Fryburg suspended his ribbons, a little over half a thousandth of an inch thick and 0.01 to 0.05 of an inch wide, as U-shaped loops about six inches long in a water-cooled Pyrex bulb 1.25 inch in diameter and ten inches long, supplied with oxygen at pressures up to 100 torr. At higher pressures, convection currents caused temperature variations along the ribbon, and it was then necessary to use a single shorter horizontal specimen.
The ribbon was heated by direct current, maintained constant by a servo-mechanism, from a bank of lead storage cells. The temperature was measured by a disappearing filament optical pyrometer and, checked by resistance measurements of the ribbon, was believed to be established with an accuracy of ±5°C. The loss of weight of the ribbons was too small to be determined directly, but after each run the oxide which condensed on the cooled walls of the container was dissolved in boiling 12N hydrochloric acid and the platinum in solution determined colorimetrically.
The results of a typical run are shown in the diagram above, reproduced from Fryburg’s paper.
Effect of Pressure
The significant—and at first sight very curious—feature of the results is the effect of pressure. It is only at very low pressures of oxygen, below about 0.25 torr, that the expected direct proportionality is found between the oxygen pressure and the rate of oxide formation. It is in this low pressure region only that the factor controlling the loss of platinum is the rate of collision of oxygen molecules with the platinum surface, and in these conditions only do the molecules of PtO2 gas move away as fast as they are formed.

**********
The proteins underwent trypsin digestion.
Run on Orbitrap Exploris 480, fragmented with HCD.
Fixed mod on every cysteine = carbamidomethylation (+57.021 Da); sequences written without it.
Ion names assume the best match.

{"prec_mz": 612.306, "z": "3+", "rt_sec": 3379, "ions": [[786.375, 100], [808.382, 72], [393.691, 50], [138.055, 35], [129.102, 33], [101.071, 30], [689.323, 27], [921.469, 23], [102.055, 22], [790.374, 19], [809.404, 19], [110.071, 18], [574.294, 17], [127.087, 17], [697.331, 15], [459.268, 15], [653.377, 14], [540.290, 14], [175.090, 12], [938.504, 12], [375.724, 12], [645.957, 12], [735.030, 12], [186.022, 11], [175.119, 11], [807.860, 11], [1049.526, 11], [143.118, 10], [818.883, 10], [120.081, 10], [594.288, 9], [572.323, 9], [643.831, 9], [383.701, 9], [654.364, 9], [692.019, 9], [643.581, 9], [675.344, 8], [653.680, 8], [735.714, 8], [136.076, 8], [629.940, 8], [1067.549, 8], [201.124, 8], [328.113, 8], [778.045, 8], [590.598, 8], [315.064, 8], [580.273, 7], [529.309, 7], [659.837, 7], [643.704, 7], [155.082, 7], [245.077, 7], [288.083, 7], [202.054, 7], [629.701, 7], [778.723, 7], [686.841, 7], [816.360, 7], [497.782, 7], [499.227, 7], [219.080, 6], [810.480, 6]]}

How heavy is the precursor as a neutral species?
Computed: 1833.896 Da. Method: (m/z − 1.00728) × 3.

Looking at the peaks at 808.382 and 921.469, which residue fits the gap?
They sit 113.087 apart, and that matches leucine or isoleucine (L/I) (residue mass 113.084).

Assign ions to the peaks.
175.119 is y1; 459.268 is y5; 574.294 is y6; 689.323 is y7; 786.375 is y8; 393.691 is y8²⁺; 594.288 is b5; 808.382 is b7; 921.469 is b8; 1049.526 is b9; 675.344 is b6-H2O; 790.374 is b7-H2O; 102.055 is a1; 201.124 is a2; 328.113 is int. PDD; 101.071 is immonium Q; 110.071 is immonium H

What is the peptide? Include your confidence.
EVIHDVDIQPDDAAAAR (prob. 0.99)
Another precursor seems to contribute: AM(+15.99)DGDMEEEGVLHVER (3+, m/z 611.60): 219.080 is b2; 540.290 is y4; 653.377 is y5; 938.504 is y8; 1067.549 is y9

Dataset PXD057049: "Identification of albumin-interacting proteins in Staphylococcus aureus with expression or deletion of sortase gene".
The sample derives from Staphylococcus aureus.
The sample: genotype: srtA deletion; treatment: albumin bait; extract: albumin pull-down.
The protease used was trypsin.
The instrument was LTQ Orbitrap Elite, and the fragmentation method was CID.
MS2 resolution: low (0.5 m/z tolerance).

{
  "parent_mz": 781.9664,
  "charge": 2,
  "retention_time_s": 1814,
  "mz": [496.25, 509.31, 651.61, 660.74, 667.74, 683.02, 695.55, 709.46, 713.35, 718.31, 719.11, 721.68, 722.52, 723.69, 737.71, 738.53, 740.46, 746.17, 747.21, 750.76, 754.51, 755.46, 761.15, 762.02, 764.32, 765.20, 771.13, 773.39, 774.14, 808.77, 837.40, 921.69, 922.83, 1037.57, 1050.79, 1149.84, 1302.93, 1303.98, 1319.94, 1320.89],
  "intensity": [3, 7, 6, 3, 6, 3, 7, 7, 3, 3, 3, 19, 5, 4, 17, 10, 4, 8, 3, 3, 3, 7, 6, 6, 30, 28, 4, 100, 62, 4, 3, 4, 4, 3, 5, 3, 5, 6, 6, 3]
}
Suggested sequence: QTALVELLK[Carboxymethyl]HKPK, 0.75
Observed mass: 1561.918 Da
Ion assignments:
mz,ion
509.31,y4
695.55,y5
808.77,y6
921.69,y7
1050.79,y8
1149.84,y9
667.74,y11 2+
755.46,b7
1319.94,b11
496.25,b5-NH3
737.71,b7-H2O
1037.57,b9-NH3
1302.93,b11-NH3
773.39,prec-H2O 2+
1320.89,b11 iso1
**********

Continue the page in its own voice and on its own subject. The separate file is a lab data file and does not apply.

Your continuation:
As the oxygen pressure is increased above 0.5 torr the rate of oxidation falls more and more below the straight line relationship, so much so that the rate at 1000 torr is only about six times that at 1 torr. The higher the pressure of oxygen, and thus the more oxygen molecules that collide with the hot surface every second, the more difficult it appears to be for the PtO2 gas molecules that are formed to escape from the vicinity of the hot filament.
Two other observations are worth noting. With this size of bulb, at pressures from 0.15 to 10 torr and with this experimental arrangement, the rate of loss was unaffected by quite wide variations in the flow rate of the gas through the apparatus—from zero up to 220 cm per second. And the rate of oxidation at the higher pressures depended on the width of the ribbon—the wider the ribbon the lower the rate.